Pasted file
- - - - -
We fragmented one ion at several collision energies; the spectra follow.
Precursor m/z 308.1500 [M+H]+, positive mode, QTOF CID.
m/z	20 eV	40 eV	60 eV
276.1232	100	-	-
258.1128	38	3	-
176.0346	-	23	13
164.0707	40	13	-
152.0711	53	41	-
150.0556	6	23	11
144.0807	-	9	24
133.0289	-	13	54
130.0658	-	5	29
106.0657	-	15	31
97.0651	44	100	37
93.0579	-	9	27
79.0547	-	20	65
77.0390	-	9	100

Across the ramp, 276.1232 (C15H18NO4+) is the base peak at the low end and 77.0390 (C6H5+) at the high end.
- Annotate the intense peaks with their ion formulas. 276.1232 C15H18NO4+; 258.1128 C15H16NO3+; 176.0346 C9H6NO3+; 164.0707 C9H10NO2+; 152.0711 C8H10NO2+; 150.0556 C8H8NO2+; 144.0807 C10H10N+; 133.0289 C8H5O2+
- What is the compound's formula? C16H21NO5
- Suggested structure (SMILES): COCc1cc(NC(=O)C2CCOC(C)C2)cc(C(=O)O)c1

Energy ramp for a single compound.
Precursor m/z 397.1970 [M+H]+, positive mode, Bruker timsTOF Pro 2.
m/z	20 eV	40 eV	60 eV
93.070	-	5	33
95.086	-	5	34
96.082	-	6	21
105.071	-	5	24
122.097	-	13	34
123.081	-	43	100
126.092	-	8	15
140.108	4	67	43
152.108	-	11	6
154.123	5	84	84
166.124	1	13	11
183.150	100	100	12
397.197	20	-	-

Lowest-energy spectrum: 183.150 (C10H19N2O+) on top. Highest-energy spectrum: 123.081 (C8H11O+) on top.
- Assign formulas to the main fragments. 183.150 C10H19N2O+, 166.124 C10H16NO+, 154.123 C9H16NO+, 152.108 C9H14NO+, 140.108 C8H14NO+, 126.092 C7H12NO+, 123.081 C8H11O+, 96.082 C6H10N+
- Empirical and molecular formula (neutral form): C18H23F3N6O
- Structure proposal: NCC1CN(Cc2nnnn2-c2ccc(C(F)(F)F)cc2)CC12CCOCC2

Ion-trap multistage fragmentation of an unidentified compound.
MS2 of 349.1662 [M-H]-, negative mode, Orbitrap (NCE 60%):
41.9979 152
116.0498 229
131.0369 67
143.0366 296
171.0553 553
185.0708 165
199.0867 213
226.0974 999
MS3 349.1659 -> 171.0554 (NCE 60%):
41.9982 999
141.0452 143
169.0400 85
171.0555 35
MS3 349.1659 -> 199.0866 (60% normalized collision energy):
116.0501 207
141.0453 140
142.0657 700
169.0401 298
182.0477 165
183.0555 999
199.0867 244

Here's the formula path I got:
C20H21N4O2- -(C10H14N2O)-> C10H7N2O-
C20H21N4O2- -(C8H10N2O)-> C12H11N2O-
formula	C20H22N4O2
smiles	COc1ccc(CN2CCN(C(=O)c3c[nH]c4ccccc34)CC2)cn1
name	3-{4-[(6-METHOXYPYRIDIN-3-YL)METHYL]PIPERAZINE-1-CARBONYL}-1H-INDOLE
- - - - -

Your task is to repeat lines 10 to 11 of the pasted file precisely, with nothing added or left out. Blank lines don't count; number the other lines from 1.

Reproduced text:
144.0807	-	9	24
133.0289	-	13	54